Yet, ironically, the decision to make Cora a Levinson, as opposed to a Smith, or a Jones, or—what the hell—an Astor, may have given the aristocratic game away more than Fellowes himself may be aware. As a character, Cora is a bit of a cipher: supportive, concerned, always—as the great Anthony Lane said of another famous TV Jew, Sex and the City’s Harry Goldenblatt, “smiling sweetly at something known only to herself.” Her one immutable character trait is that she is very, very rich; it was the Levinson fortune, after all, that saved Downton in the first place. And whatever one might say about those people, one has to admit they’re awfully clever with money. Hasn’t one?

***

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I’m glad to see this, as I’ve been thinking about the same things.

My ears pricked up watching “The Real Downton Abbey” that preceded the season premiere, when I learned that the illegitimate daughter of Alfred de Rothschild married into the family that presides over Highclere Castle, providing them with a much-needed infusion of cash. Perhaps Fellowes is attempting a parallel between the real and the fictional? That program didn’t make reference to religion or anti-Semitism, either – perhaps it’s accurate to depict that the old families were so desperate for salvation that they would overlook any “flaw”?

(Not to mention that the “Levinsons” and Rothschilds weren’t exactly flaunting their religious roots at that point, based on what I’ve read of the era. I gather they viewed themselves as entirely assimilated.)

    Paula B says:

    Yes, it seemed to me after watching that program that Downton Abbey was modeled after the real history of Highclere Castle, which is pretty interesting.

Having read the back story about “Cora Levinson” it said that her father was Jewish but she was raised Episcopalian. AT the time int he USA it was well accepted that a successful Jewish man would marry a gentile woman and his children would be raised Christian. Not odd just look at all the Hollywood moguls who dumped their Jewish wives for christian women as soon as they made it ‘rich.”

The truth is the story of Downton Abbey has nothing to do with racism, prejudice or society beyond the people in the mansion itself. The Irish issue is more important as that was the beginning of the 1920s and Michael Collins in Ireland, which at that time had more of an effect on the average Englishman than say an errant Jew in the family tree. This is afterall a BBC and purely English production.

This class of English aristocracy had no more love of Jews as they did Arabs or Africans, except that most Jews from America were Caucasian enough to be part of the family, albeit a hidden one at that. it would be interesting considering the time period that a Crawley may have to deal with that darn pesky Chaim Weitzmann or Mathew gets sent off to Palestine for some job or other. But I doubt it as this scenario really has very little to do with the story of the Crawley family.

Sometimes you know, you can just enjoy a program or a book for what it is and not look for a kvetch.

    frosty dufour says:

    Agree with your post, but I do wonder why bother to give Cora a Jewish father at all? I suspect it may become an issue when Hitler begins his rise–after all he had some real supporters among the British aristocracy.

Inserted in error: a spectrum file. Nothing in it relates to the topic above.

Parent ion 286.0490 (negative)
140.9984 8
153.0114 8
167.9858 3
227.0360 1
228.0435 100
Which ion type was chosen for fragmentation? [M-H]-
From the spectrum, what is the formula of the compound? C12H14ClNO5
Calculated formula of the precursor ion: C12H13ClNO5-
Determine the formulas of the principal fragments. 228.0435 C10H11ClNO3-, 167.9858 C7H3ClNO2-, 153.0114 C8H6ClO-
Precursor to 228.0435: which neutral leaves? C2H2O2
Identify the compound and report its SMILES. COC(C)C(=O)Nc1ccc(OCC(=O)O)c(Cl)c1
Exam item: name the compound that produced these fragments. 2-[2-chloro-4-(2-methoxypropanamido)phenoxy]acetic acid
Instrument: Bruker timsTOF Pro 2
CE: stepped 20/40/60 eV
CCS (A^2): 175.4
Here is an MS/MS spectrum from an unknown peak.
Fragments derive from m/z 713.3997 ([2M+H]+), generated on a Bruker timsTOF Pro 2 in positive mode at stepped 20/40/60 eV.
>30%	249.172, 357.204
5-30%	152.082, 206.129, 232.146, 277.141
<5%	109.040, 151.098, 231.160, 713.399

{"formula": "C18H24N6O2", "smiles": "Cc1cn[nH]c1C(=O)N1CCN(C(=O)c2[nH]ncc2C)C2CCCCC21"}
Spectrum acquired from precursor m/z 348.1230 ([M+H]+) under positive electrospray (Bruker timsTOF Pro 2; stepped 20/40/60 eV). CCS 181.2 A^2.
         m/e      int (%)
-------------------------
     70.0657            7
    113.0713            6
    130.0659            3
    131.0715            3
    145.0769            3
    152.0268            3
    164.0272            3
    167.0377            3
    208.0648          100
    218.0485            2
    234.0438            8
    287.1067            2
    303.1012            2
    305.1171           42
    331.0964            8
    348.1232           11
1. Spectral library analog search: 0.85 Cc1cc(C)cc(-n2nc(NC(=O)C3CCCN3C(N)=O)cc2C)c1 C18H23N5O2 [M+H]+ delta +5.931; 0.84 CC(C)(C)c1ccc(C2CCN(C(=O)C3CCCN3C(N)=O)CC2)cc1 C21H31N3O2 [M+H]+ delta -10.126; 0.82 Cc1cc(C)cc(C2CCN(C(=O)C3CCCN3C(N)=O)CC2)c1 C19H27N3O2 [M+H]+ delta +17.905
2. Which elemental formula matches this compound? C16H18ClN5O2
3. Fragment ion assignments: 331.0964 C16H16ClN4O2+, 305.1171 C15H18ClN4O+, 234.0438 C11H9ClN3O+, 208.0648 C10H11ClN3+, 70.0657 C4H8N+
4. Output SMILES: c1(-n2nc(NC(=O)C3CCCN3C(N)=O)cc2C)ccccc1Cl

Having read the back story about “Cora Levinson” it said that her father was Jewish but she was raised Episcopalian. AT the time int he USA it was well accepted that a successful Jewish man would marry a gentile woman and his children would be raised Christian. Not odd just look at all the Hollywood moguls who dumped their Jewish wives for christian women as soon as they made it ‘rich.”

The truth is the story of Downton Abbey has nothing to do with racism, prejudice or society beyond the people in the mansion itself. The Irish issue is more important as that was the beginning of the 1920s and Michael Collins in Ireland, which at that time had more of an effect on the average Englishman than say an errant Jew in the family tree. This is afterall a BBC and purely English production.

This class of English aristocracy had no more love of Jews as they did Arabs or Africans, except that most Jews from America were Caucasian enough to be part of the family, albeit a hidden one at that. it would be interesting considering the time period that a Crawley may have to deal with that darn pesky Chaim Weitzmann or Mathew gets sent off to Palestine for some job or other. But I doubt it as this scenario really has very little to do with the story of the Crawley family.

Sometimes you know, you can just enjoy a program or a book for what it is and not look for a kvetch.

ducdebrabant says:

Rothschilds, even in this period, could be high-hatted by people whose ancestors all came over with William the Conqueror (and the British Rothschilds knew all the rules, which American visitors might run afoul of), and I have a feeling that sneering comments would have been made by some during World War I (behind the Caernarvons’ backs) about a Rothschild heiress setting up a hospital in her “castle” (Highclere only started to look castellated in the 19th Century) and being lady bountiful. It doesn’t make a damned bit of sense to me that Cora would consider Mrs. Levinson all wrong in terms of her deportment and never attribute any of it to Jewishness, or that she would feel free to knock America and everything about it, knock Newport, and yet not knock the Jews. She might not say it in front of her son (or, come to think of it, she might), but she’d say it to somebody. I too noticed this omission. I also think O’Brien or Thomas is each entirely capable of saying something anti-Semitic to one another, especially since neither one of them takes to Mrs. Levinson’s maid.